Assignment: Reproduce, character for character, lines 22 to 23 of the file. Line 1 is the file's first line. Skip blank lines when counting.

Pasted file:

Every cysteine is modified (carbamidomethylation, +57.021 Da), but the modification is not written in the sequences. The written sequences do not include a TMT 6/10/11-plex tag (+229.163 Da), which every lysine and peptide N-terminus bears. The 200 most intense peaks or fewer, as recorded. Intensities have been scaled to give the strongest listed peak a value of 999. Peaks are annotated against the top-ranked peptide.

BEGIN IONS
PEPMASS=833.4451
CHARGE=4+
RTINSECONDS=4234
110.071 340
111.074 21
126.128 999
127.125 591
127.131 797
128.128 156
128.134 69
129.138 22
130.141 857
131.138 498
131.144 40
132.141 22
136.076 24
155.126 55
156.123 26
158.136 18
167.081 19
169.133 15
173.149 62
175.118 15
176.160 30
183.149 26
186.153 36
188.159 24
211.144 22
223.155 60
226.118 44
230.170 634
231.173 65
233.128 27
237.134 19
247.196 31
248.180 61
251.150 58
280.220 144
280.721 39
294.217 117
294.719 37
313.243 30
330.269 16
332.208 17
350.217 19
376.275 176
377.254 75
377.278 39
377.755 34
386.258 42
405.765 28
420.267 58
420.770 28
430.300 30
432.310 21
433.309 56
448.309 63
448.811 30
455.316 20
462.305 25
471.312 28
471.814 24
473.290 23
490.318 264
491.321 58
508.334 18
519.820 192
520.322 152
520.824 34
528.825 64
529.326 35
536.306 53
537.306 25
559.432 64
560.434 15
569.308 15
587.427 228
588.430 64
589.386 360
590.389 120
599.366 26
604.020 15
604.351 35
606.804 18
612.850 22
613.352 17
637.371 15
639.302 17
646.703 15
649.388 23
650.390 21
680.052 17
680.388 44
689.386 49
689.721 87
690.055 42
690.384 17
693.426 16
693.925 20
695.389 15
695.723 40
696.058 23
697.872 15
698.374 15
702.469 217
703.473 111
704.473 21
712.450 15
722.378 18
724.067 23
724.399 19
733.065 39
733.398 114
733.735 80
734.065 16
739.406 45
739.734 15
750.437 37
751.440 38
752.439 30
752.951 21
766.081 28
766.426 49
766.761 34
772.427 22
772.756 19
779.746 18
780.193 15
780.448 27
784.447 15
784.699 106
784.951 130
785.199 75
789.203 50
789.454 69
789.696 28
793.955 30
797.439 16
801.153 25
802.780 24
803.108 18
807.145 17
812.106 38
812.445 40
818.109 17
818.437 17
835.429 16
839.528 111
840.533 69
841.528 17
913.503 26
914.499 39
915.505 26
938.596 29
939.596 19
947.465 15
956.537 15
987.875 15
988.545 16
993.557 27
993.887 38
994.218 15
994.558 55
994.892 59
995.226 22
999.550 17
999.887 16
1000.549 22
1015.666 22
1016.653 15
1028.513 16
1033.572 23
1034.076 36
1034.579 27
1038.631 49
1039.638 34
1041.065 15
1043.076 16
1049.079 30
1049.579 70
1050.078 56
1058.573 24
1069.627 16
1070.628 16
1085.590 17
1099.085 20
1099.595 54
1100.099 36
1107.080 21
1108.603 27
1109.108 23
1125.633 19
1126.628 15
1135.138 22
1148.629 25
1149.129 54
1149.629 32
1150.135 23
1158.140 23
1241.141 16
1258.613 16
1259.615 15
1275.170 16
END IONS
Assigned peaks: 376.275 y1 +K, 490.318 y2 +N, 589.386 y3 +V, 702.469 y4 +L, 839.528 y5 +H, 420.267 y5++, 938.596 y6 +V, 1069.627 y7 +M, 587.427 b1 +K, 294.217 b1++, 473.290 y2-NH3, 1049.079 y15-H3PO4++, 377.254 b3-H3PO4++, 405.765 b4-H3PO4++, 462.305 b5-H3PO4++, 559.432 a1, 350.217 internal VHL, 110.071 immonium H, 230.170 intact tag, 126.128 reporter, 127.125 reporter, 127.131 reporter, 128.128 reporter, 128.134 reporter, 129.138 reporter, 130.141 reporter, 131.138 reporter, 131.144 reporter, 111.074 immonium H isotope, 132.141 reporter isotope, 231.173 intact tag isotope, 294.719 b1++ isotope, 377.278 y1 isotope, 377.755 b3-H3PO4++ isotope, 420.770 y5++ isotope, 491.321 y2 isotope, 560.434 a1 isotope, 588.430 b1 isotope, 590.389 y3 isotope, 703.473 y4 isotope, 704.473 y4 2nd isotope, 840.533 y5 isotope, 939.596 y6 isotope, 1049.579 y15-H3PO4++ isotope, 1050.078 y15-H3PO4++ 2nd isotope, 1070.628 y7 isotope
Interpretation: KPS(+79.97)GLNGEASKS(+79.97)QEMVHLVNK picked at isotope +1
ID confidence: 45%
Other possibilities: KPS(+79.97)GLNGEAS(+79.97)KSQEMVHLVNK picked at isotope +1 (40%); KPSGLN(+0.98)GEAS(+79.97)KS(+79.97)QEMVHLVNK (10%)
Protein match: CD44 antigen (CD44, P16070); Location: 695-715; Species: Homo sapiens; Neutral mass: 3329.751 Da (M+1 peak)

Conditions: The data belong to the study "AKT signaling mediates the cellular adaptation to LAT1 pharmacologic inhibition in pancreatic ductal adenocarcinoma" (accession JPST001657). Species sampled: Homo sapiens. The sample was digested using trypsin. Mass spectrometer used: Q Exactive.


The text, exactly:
167.081 19
169.133 15